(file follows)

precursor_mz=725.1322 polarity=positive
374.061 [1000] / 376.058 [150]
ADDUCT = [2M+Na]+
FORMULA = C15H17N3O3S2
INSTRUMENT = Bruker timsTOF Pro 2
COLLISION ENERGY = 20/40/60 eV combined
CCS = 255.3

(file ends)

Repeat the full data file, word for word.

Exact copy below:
precursor_mz=725.1322 polarity=positive
374.061 [1000] / 376.058 [150]
ADDUCT = [2M+Na]+
FORMULA = C15H17N3O3S2
INSTRUMENT = Bruker timsTOF Pro 2
COLLISION ENERGY = 20/40/60 eV combined
CCS = 255.3